When two masked, to‐be‐attended targets are presented within half a second of each other, report accuracy for the second target
(T2) is impaired relative to when the two targets are presented farther apart in time or relative to when the first target
(T1) can be ignored. This effect is known as the attentional blink (AB). An additional T2 accuracy deficit is observed if
T1 and T2 are identical or highly similar on a task‐relevant dimension. This effect is known as repetition blindness (RB).
For both AB and RB, targets are typically imbedded in rapid serial visual presentation (RSVP) streams and the dual‐task attention
cost lasts approximately half a second. Given the high degree of superficial similarity, AB and RB are often considered to
be related phenomena. Although research thus far has suggested that both phenomena reflect limits of the attentional system
and how attention is allocated when needing to organize stimuli for entrance into awareness, these two phenomena are dissociable;
RB is not simply an enhanced AB. Furthermore, investigations of AB and RB have taken quite different courses over the last
two decades. The AB has been investigated extensively with a variety of experimental, behavioral, neurophysiological, and
clinical approaches, and has become widely used as a paradigm of convenience with which to study other effects. In contrast,
studies of RB have tended to manipulate the nature of the target information to understand the level of representation that
supports RB. WIREs Cogni Sci 2011 2 336–344 DOI: 10.1002/wcs.129
Panel ‘a’ depicts an RSVP stream where T1 is the lone white letter and T2 is the letter ‘X’. In this example T2 is present in lag 3. At the end of the stream, participants are asked to report the identity of the white letter and whether the X was present or absent. Panel ‘b’ shows a prototypical pattern of T2 accuracy for the tasks depicted in Figure 1a.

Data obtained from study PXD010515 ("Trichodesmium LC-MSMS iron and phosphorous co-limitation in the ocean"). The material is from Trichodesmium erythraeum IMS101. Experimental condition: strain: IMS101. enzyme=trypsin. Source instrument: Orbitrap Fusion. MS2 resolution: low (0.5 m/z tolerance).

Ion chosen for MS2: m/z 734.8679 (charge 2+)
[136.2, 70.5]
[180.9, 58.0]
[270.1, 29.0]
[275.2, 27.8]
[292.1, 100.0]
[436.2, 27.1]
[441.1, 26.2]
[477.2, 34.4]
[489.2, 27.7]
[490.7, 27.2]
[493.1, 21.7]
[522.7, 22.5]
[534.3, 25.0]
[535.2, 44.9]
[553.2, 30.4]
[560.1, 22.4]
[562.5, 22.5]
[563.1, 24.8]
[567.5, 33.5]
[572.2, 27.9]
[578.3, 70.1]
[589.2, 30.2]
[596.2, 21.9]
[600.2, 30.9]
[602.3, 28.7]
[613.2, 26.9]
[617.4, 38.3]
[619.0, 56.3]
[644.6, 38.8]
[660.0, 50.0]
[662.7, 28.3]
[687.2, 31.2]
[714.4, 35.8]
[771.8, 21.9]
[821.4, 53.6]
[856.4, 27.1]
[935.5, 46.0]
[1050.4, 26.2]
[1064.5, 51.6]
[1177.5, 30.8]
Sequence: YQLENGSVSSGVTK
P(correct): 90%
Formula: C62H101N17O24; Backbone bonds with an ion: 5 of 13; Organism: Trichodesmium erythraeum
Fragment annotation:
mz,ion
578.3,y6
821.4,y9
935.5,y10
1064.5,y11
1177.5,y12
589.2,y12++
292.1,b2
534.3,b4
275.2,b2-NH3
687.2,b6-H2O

Panel ‘(a)’ shows a typical rapid serial visual presentation (RSVP) sentence stream without a repetition (on the left) and one with a repetition at lag 3 (on the right). C1 denotes the first critical target and C2 the second critical target. Panel ‘(b)’ shows the percentage of trials on which C1 or C2 was reported correctly. Means are from experiment 2 of Kanwisher.2
Dr. Stan Klein’s research revolves around understanding self, memory, and consciousness. Klein argues that the unitary self of everyday experience actually is a multiplicity. For example, within memory, there are various, functionally independent systems of self-knowledge, including semantic personal facts, abstract trait self-knowledge, and episodic narratives. Another aspect of self is its subjectivity. This form of consciousness interacts with the neurally-based aspects of self to produce the human experience of self.
Dr. Klein believes that we need to move beyond studying memory content and focus on how that content is presented to awareness. He argues that it is the manner in which content is apprehended by awareness that determines whether we experience content as episodic or semantic.